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Wet Felting: Make Your Own Felt

By: Jane Pullen - Updated: 13 Dec 2012 | comments*Discuss
Wet Felting Felt Making Make Felt Felt

Wet felting is the traditional way of making felt. Woollen fibres have been felted this way for thousands of years. No special equipment is required to make felt at home using the wet felting process and even complete beginners can produce great looking results.

What is Wet Felting?

Wet felting is the term used to describe the method of making felt by wetting and agitating wool fibres. Most types of animal fibres will felt, although some fibres are easier than others. Merino wool, for instance, felts easily and is often the preferred choice of felters. Manmade and silky fibres will not felt although they can be added to wool, either combined with the wool fibres or applied to the surface as decoration. There are three elements required to make felt, these are water, agitation and heat. The felting process works best in a slightly alkaline liquid and soap or detergent is all that is required to create this condition. The finished felt will have shrunk by over 50%.

How to Wet Felt at Home

The process of making felt at home is very simple. Unlike other crafts, felting is not a precise art. Much of it is done by 'feel' rather than using a method that has a prescribed set of rules. Many felt makers adapt and develop their own techniques. Beginners shouldn't worry about getting things wrong. The combination of wool fibres, heat, agitation and wetness is almost guaranteed to produce felt. A textured surface such as bubble wrap or an old bamboo blind is perfect for felt making. The textured surface helps to work the fibres into each other and speeds the felting process. Tip: Watch out for machine washable or pre-shrunk wool fibres. These will not shrink and therefore will not produce felt.

Supplies Required

  • Wool fibres (wool tops or roving are the best to work with)
  • Bubble wrap or an old bamboo blind
  • Piece of nylon fabric
  • Old towel
  • Hot water
  • Soap or detergent

Beginners may prefer to make a small piece of felt to start with. A piece about the size of an A3 piece of paper is easy to work with. While this is a simple process, it is a wet process. A kitchen is good place to make felt as water is to hand and the work surfaces are likely to be waterproof. Work on an old towel to catch any water.

  1. Lay out layers of wool fibres onto a sheet of bubble wrap or bamboo blind, with each layer being at right angles to the other. About 8 layers of fibres will give a good piece of felt. Make sure that there are no gaps. This will look like a big fluffy mass, however the next stage will flatten it.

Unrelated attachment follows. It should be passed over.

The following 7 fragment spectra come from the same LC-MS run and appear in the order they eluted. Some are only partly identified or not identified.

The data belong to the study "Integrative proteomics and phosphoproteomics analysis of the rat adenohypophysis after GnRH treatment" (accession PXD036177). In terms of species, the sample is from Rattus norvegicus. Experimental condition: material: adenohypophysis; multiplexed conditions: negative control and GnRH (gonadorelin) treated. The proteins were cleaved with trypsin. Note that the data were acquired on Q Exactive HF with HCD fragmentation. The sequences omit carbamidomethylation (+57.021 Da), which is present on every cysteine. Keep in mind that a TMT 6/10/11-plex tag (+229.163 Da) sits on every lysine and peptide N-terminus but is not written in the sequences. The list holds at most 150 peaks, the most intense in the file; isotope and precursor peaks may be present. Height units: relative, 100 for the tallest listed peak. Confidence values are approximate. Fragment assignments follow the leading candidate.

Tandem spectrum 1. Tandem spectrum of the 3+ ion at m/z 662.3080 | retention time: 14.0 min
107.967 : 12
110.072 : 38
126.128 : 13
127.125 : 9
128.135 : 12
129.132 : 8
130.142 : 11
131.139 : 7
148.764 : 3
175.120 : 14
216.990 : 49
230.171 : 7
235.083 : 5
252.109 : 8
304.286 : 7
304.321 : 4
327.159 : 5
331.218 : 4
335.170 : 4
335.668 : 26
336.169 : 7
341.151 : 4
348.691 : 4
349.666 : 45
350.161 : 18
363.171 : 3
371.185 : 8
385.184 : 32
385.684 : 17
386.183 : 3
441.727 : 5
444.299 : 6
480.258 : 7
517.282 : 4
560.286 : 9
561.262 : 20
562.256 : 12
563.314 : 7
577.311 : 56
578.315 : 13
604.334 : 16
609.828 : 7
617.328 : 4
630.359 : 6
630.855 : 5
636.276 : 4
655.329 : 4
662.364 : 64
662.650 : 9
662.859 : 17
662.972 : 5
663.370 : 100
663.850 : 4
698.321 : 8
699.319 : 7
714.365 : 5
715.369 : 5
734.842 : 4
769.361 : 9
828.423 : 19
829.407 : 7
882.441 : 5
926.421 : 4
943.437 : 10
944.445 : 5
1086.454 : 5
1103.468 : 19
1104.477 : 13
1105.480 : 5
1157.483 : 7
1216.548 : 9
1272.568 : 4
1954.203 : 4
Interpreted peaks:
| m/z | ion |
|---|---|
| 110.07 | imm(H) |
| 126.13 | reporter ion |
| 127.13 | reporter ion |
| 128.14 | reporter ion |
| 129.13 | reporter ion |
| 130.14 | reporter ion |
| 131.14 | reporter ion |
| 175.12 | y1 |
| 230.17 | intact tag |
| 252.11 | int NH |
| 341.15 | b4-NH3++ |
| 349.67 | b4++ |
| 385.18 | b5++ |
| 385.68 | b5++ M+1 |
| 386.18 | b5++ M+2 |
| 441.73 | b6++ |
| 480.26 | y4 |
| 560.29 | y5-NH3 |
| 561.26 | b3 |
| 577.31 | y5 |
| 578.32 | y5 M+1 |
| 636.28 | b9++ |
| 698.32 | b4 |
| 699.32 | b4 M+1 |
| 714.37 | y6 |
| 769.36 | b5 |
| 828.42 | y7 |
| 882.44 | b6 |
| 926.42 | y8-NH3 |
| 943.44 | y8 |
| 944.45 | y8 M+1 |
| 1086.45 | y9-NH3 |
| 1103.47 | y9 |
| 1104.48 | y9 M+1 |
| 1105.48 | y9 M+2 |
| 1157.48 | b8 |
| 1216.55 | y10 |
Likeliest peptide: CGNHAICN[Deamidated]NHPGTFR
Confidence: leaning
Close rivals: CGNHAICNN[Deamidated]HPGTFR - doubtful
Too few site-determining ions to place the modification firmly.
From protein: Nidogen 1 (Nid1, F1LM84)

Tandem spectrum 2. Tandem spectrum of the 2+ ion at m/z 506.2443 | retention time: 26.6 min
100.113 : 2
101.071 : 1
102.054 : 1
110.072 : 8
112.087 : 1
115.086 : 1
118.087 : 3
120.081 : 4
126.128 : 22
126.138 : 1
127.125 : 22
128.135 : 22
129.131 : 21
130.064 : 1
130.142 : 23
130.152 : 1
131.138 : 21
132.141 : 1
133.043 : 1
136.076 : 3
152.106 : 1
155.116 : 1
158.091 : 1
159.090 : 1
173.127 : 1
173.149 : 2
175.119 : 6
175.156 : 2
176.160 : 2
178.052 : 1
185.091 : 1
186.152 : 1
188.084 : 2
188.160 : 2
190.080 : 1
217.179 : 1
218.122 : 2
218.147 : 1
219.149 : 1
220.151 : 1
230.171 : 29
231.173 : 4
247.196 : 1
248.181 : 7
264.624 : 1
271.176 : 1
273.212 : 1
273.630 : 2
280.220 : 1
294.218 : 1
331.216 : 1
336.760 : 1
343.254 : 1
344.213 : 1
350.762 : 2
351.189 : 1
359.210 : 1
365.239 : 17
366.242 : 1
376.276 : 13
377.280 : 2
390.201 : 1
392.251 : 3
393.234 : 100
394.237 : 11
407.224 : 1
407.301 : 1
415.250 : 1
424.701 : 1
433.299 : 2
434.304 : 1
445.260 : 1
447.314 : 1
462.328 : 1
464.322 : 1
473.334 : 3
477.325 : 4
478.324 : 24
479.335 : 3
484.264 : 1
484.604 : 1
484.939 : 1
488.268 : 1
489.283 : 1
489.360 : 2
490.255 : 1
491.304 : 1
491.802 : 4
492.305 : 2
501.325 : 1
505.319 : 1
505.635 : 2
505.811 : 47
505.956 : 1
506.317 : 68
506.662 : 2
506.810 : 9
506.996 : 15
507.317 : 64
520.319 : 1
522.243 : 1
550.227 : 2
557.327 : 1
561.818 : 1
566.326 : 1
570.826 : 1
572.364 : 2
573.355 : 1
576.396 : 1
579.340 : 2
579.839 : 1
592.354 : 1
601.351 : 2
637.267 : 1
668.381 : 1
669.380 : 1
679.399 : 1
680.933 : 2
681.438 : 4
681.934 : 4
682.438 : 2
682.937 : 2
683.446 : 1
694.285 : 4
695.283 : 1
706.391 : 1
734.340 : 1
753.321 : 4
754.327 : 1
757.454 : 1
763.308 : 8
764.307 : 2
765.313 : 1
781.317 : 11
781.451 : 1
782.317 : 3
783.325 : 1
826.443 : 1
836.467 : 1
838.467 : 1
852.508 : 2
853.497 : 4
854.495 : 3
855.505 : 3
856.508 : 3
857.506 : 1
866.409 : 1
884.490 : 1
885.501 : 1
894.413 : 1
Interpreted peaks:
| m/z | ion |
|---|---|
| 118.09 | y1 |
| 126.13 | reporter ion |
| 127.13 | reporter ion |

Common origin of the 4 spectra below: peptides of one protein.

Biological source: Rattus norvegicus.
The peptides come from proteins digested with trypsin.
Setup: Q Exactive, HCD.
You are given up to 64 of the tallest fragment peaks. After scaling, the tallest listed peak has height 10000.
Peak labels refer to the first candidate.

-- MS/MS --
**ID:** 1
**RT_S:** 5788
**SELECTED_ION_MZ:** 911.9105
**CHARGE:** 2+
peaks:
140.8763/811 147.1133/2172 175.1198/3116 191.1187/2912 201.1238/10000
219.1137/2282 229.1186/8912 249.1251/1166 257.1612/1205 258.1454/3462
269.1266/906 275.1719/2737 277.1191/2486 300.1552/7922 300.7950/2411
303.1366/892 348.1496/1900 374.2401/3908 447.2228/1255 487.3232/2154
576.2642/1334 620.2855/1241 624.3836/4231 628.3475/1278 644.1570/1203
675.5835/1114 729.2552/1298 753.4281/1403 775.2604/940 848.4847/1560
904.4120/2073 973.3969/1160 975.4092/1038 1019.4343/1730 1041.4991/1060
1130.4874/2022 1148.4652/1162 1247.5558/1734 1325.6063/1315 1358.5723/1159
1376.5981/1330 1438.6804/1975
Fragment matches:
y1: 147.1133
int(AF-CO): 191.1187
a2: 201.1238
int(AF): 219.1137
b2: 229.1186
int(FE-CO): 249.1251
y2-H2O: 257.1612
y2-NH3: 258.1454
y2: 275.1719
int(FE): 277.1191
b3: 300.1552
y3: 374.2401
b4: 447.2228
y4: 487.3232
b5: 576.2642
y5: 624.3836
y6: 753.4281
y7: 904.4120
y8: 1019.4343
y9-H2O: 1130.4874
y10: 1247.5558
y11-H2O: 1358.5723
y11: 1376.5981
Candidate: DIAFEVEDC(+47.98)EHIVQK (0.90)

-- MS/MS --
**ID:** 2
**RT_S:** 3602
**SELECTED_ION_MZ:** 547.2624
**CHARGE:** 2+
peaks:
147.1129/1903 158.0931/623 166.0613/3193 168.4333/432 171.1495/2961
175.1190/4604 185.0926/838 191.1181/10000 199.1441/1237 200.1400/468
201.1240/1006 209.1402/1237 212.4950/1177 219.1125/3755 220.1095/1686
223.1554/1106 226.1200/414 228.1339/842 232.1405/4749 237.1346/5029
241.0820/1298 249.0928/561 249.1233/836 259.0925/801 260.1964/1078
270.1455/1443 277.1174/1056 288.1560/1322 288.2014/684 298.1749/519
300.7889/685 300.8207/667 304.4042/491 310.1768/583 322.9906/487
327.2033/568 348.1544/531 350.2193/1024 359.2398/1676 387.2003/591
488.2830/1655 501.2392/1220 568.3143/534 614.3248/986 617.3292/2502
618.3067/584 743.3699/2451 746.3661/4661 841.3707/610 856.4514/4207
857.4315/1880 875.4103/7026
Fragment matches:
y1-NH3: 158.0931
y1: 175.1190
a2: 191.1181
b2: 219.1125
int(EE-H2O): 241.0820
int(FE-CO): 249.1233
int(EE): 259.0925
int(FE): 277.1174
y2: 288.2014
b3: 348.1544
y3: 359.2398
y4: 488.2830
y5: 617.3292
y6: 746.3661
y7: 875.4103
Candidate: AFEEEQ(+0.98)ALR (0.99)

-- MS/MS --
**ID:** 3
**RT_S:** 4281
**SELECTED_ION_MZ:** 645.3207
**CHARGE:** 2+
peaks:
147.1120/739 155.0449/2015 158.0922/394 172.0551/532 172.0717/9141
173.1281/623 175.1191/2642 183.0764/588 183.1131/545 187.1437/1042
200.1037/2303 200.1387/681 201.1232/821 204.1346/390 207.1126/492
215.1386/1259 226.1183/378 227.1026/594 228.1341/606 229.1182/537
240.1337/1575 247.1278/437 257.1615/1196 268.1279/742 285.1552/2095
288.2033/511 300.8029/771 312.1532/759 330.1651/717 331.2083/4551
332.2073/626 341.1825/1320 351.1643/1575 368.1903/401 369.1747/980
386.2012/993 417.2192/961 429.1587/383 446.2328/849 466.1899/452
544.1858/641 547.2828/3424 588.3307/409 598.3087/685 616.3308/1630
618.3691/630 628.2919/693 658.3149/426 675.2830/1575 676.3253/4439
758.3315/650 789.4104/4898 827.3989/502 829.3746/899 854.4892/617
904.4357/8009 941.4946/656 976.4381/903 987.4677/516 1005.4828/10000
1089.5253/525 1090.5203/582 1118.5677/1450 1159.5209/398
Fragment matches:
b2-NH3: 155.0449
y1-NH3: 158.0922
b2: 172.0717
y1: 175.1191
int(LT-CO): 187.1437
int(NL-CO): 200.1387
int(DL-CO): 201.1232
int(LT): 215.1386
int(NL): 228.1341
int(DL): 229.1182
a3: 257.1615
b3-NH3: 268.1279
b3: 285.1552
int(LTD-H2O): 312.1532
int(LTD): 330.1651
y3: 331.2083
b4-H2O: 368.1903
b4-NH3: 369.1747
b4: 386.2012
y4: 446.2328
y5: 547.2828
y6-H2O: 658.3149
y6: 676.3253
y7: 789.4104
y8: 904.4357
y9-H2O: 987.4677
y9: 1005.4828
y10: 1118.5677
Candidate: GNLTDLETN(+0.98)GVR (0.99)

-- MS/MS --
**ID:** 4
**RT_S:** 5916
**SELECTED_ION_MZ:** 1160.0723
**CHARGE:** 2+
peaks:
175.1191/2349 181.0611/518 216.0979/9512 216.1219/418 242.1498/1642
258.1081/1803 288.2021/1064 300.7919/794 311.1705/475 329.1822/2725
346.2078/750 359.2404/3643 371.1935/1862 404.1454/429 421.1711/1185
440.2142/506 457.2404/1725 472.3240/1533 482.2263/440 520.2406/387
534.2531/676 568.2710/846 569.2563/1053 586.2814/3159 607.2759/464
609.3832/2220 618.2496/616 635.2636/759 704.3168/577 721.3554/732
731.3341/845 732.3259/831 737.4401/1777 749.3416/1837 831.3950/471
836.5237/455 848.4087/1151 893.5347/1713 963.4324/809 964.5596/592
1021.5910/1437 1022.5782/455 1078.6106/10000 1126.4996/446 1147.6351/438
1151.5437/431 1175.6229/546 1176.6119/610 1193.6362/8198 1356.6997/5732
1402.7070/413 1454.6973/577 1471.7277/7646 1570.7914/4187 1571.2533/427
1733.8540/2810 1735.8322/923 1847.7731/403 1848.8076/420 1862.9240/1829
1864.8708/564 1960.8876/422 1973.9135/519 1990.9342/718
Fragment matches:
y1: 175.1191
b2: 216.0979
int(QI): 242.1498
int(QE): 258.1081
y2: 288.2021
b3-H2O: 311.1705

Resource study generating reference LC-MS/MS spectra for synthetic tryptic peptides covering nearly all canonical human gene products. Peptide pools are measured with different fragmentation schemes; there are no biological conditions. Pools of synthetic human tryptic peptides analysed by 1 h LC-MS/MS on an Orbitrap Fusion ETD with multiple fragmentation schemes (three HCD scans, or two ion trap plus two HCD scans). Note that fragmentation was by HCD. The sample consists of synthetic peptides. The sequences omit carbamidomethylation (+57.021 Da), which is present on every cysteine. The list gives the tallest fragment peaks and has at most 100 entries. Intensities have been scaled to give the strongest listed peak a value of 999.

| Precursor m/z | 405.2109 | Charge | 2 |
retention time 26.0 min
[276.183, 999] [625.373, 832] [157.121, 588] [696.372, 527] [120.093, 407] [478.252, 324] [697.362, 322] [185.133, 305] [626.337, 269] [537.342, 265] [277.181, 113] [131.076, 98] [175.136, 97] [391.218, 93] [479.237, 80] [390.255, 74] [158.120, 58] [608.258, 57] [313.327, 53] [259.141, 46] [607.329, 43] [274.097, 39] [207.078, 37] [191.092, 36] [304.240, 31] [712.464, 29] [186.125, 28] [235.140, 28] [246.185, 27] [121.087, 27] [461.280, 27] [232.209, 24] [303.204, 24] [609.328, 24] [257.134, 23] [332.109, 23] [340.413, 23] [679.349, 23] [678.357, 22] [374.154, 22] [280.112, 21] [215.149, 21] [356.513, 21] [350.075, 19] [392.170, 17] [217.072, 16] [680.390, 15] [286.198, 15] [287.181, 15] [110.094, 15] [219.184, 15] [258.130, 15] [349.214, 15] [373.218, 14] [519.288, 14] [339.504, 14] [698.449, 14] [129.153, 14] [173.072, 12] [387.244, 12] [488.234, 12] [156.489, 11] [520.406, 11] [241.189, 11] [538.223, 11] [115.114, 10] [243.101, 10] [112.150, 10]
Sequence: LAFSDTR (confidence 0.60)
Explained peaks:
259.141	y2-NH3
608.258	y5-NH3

2. Take the nylon fabric and lay it over the fibres. This helps to hold the fibres in place and because it is nylon, the wool won't felt into it.
  3. Carefully pour hot water over the wool fibres, pressing them down to expel any pockets of air and make sure that they are completely soaked. Remove the nylon fabric.
  4. Rub a little soap or detergent into the hands and pat this over the surface of the fibres. Some felt makers add the soap or detergent to the hot water, however adding it by hand gives a greater degree of control.
  5. Place another sheet of bubble wrap over the fibres or fold the blind over to sandwich the fibres.
  6. Start rolling the felt, back and forth in one direction. After 20 or so rolls, open out the roll of fibres, turn them and repeat the process. The aim is to roll the fibres an equal number of times in each direction.
  7. The fibres will start to matt together. After a few rolls, carefully pinch some fibres. When they no longer come away, but have matted together the felting process has started.
  8. Continue in this way until the felt reaches the required thickness. It can be hardened and shrunk further by putting the felt into the washing machine on a hot wash cycle with some old towels.
  9. Finish the felt by rinsing it well.

Tips for Beginners

Here are a few tips to help beginners achieve great results:

1. Beginners who want to learn more about felting may find it useful to make a few samples trying different effects. For instance make a sample of a very loose felt and compare this to a very compact felt.

2. Measure the size of the layout of fibres before and after felting to get an appreciation of the volume of shrinkage.

3. Try adding other materials to the felt, for instance pieces of yarn, silk fabric or cotton. This will give an interesting surface texture.

Making felt at home using the wet felting method is great fun and can soon become an engaging hobby.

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